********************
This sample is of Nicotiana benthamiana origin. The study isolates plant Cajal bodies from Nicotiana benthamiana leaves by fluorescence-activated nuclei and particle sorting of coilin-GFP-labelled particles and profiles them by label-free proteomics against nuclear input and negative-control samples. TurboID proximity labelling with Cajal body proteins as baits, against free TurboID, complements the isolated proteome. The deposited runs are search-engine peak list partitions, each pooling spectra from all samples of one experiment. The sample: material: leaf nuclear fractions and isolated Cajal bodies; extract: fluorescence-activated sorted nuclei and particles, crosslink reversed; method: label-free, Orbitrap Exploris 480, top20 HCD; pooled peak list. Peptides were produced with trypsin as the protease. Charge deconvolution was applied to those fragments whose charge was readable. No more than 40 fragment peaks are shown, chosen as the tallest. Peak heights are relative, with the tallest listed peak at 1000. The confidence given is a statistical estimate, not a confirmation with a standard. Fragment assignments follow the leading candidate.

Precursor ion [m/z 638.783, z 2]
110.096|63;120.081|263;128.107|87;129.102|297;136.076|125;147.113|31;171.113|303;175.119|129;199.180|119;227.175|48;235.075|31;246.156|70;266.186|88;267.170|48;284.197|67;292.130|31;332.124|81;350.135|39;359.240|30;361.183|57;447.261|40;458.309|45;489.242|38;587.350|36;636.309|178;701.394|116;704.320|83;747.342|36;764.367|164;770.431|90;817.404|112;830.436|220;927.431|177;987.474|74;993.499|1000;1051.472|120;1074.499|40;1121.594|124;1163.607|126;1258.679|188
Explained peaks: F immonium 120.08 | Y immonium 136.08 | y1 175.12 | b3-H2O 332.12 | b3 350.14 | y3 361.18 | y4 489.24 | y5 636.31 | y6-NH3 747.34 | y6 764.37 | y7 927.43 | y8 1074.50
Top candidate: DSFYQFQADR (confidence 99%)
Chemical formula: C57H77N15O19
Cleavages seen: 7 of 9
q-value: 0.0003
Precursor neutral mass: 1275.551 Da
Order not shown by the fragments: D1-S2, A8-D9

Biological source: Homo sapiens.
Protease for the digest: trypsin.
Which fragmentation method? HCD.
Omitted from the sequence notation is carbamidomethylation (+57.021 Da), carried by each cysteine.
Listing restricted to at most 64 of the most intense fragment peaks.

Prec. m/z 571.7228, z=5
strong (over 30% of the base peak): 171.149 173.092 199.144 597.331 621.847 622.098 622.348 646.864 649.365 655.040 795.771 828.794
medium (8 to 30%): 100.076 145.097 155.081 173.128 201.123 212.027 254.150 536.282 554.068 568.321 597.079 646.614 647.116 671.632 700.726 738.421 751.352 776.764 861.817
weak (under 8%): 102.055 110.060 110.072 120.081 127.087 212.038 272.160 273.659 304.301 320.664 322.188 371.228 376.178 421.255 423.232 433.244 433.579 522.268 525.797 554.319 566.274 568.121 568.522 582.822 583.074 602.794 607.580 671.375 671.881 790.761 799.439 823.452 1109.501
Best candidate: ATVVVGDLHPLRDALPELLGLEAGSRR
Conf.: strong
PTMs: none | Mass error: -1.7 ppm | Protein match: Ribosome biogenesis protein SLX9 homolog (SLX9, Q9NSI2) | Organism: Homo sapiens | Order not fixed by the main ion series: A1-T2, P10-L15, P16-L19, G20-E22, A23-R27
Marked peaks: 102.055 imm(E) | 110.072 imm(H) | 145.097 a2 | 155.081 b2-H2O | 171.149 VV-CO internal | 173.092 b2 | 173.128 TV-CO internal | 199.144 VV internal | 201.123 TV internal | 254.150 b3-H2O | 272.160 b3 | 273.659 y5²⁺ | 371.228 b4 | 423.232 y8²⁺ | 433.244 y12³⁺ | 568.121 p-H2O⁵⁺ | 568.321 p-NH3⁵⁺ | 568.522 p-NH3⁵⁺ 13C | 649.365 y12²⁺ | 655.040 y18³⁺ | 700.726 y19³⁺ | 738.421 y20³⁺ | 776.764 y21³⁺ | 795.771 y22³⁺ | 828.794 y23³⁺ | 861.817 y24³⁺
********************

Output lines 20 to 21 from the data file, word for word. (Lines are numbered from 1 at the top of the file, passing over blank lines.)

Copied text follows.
Best candidate: ATVVVGDLHPLRDALPELLGLEAGSRR
Conf.: strong